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Interview: There's No Place Like Home - Da Camera's Sarah Rothenberg Talks 30th Anniversary Season

Da Camera's Artistic and General Director Sarah Rothenberg.
Photo by Morris Malakoff/CKP

"A stranger I arrive/A stranger I depart," sings the protagonist in Franz Schubert's Winterreise. Da Camera will perform the song cycle in December as part of their 30th anniversary season, "No Place Like Home," highlighting the complexity that surrounds such a seemingly simple concept.

"I think all of us Americans have been thinking about the idea of home and what America means to us, and how much our culture has been influenced by people coming here," says Da Camera's Artistic and General Director Sarah Rothenberg. "[But we] also wanted to recognize that there are many, many people in the world who don't have a home."

Schubert's protagonist, Rothenberg says, is someone who doesn't really belong anywhere. "It occurred to me that this is one person singing, but when you see a photograph of thousands of refugees, each of them has that story of leaving a place and having no home.

"I think it's so easy for us to forget that each individual has a story and that's where I think art is so powerful. It reminds us of that individual story."

The diverse stories that comprise Da Camera's upcoming season approach the multiple meanings of home in vastly different ways, starting with September's opener, a celebration of the classical, jazz and Cuban influences on the Harlem Quartet (with Aldo López-Gavilán) to the literal homecomings of three jazz greats (Robert Glasper, Eric Harland and Helen Sung), and a good mix of classical and new works, like an evening of contemporary music inspired by art in our own backyard, in the Menil Collection's Cy Twombly Gallery.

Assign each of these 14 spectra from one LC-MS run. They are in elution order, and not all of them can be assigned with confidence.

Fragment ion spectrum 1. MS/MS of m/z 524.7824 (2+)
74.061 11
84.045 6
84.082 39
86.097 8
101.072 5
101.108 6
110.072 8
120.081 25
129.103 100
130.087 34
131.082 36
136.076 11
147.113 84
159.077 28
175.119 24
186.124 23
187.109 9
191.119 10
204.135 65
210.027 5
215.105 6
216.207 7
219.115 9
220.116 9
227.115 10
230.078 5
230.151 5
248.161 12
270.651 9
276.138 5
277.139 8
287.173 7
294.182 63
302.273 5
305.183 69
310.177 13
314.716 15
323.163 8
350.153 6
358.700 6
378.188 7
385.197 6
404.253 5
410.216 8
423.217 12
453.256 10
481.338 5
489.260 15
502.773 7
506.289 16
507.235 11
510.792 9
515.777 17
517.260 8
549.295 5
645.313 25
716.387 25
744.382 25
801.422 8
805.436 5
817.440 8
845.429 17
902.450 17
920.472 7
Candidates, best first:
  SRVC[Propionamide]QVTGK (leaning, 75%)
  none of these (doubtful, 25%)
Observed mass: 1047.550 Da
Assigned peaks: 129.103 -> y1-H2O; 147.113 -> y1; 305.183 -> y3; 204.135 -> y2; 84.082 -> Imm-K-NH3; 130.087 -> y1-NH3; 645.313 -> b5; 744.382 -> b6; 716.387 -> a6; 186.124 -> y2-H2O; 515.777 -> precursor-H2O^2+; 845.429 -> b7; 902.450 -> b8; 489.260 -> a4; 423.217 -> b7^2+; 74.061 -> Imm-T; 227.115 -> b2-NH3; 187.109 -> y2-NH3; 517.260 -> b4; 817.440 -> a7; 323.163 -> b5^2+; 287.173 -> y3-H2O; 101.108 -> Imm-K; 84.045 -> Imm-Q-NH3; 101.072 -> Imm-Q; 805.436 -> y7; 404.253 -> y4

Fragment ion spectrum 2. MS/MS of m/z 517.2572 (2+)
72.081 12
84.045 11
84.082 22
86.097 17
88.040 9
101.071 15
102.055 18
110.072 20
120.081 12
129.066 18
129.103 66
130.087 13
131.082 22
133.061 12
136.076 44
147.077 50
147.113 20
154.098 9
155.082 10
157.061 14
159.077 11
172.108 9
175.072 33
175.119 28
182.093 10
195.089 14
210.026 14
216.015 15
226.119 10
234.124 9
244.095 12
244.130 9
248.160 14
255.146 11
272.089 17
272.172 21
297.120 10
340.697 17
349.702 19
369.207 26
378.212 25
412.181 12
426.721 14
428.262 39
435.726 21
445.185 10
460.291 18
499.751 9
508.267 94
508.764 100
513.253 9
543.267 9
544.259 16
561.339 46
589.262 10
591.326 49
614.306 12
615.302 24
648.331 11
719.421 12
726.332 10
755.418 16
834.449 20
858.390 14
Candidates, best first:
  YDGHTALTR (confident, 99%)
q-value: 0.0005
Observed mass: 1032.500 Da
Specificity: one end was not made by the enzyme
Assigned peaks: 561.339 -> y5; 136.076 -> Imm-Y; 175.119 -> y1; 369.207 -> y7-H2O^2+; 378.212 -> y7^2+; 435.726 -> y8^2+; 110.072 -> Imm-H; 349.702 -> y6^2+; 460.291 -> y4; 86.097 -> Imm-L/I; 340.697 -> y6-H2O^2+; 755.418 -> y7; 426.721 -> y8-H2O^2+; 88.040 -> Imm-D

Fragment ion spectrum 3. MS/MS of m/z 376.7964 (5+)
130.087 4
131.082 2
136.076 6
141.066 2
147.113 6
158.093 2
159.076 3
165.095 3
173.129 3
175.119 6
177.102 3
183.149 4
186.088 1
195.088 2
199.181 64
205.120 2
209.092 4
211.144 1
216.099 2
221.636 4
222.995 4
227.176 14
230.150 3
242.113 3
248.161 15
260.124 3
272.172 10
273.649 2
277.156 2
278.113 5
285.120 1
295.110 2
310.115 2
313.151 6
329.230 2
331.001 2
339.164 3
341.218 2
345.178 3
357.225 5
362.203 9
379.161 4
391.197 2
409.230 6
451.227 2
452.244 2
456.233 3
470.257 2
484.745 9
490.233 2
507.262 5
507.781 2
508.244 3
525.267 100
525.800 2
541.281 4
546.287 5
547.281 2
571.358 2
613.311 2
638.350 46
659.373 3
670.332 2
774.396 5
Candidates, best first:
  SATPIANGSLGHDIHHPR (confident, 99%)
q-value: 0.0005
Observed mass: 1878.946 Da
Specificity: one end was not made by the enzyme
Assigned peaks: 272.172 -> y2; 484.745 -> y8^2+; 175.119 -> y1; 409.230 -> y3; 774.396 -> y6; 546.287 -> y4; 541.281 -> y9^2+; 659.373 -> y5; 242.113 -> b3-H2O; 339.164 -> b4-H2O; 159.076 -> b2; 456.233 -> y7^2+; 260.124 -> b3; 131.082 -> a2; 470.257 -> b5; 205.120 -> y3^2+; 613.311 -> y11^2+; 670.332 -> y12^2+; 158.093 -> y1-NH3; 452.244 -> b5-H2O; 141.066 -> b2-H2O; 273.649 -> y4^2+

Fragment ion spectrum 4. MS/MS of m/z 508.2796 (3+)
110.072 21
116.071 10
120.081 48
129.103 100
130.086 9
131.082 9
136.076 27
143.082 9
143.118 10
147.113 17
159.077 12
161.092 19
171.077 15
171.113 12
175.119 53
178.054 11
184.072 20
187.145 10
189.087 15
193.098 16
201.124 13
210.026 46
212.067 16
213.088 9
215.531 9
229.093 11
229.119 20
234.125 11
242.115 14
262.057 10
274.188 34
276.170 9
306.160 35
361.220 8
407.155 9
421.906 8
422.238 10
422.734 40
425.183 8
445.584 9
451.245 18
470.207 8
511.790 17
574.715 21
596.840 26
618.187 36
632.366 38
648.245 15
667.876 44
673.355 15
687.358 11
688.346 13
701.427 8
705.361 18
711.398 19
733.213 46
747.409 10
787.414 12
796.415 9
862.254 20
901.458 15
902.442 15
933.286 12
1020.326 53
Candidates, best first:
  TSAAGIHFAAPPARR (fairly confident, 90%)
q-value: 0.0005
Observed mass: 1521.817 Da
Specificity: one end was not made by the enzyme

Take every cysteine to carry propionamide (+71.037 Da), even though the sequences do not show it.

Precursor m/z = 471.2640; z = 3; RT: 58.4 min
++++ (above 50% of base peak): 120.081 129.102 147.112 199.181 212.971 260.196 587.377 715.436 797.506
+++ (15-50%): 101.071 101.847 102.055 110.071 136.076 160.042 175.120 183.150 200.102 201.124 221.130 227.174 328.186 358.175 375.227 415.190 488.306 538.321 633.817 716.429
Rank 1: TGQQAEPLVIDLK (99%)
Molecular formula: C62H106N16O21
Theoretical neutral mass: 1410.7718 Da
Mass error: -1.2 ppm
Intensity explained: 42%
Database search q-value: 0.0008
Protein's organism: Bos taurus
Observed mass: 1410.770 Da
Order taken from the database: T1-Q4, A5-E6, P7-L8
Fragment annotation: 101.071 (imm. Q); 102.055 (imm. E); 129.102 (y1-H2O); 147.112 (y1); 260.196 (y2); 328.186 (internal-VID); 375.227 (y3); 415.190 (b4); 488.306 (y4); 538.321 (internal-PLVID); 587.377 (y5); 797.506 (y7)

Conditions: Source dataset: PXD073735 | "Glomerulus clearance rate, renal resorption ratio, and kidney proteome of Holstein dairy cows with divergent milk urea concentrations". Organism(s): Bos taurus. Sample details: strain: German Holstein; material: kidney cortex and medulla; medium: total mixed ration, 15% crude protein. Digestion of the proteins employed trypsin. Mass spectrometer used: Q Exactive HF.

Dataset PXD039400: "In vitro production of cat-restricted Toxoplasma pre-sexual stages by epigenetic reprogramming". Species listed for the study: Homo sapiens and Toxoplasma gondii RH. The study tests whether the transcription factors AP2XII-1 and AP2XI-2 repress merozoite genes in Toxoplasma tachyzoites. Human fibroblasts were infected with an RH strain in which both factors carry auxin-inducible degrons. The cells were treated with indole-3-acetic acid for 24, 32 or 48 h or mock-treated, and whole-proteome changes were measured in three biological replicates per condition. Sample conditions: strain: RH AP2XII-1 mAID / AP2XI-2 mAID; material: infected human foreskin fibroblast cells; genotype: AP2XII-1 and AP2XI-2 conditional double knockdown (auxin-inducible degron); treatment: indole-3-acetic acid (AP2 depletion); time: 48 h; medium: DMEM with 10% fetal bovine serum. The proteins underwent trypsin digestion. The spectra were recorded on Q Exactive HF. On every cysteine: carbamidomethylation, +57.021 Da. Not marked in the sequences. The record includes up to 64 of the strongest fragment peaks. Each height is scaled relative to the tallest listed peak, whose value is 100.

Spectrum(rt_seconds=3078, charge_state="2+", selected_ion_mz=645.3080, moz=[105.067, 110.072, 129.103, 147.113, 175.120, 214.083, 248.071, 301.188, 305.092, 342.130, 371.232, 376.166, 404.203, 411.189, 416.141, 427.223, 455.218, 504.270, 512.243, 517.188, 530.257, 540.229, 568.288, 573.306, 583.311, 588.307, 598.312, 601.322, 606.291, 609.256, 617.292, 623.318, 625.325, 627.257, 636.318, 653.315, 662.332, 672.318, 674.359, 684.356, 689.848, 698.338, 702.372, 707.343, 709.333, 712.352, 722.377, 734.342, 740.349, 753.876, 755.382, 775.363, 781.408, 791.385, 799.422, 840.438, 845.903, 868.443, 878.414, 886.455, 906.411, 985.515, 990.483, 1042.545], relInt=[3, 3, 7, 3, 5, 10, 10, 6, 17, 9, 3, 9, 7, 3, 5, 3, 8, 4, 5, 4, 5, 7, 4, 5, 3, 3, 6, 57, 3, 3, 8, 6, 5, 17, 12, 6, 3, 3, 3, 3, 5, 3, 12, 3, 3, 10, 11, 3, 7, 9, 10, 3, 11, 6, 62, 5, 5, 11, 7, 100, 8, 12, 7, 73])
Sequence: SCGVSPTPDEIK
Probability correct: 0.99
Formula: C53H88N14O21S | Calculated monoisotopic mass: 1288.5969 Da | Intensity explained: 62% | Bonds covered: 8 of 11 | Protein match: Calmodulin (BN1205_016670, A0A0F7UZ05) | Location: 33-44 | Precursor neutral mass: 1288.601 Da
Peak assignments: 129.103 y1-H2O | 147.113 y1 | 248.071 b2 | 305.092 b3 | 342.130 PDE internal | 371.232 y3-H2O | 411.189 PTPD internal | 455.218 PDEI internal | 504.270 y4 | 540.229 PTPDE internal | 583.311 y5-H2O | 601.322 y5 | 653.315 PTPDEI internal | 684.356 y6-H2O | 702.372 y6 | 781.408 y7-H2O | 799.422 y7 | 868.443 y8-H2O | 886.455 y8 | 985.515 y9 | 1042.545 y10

In addition to April's celebration of the 30-year relationship between Da Camera and the Menil, they will also stop by the museum in December, for both the Da Camera debut of harpsichordist Mahan Esfahani, and the performance of Winterreise, with Rothenberg on piano and baritone Tyler Duncan.

Winterreise will be presented in conjunction with the Menil's Mona Hatoum retrospective, one of several events in the season lineup connected to other art forms, including "Wartime Stories" on April 21 and "Poetry and Music" on April 30.

"Poetry and Music: Exile and Return" features the poetry of Adam Zagajewski, and is presented in collaboration with Inprint. And The St. Lawrence String Quartet, with Rothenberg and clarinetist Joshua Rubin, will perform two World War II-inspired works in "Wartime Stories": Steve Reich's 1988 composition, Different Trains, set against original synchronized video by Mihai Cucu, and Olivier Messiaen's Quartet for the End of Time, originally written in a German POW camp in 1940, and dramatized with lighting by Jennifer Tipton.

Da Camera's 30th anniversary season, from Schubert to Charles Ives to a tribute to Abbey Lincoln, Joni Mitchell and Nina Simone, and right through to the closing night with Dianne Reeves, spans genres and time -- intentionally so, says Rothenberg.

"We're very committed to showing how this music, even if it's been written two hundred years ago, can have a very immediate emotional affect and speak to us today," says Rothenberg. "I think there's tremendous inspiration to be drawn from the fact that something that a human being wrote down two hundred years ago can speak to us with such immediacy. I think that that's a very powerful message about the human spirit that comes to us very, very viscerally in music. We really feel it."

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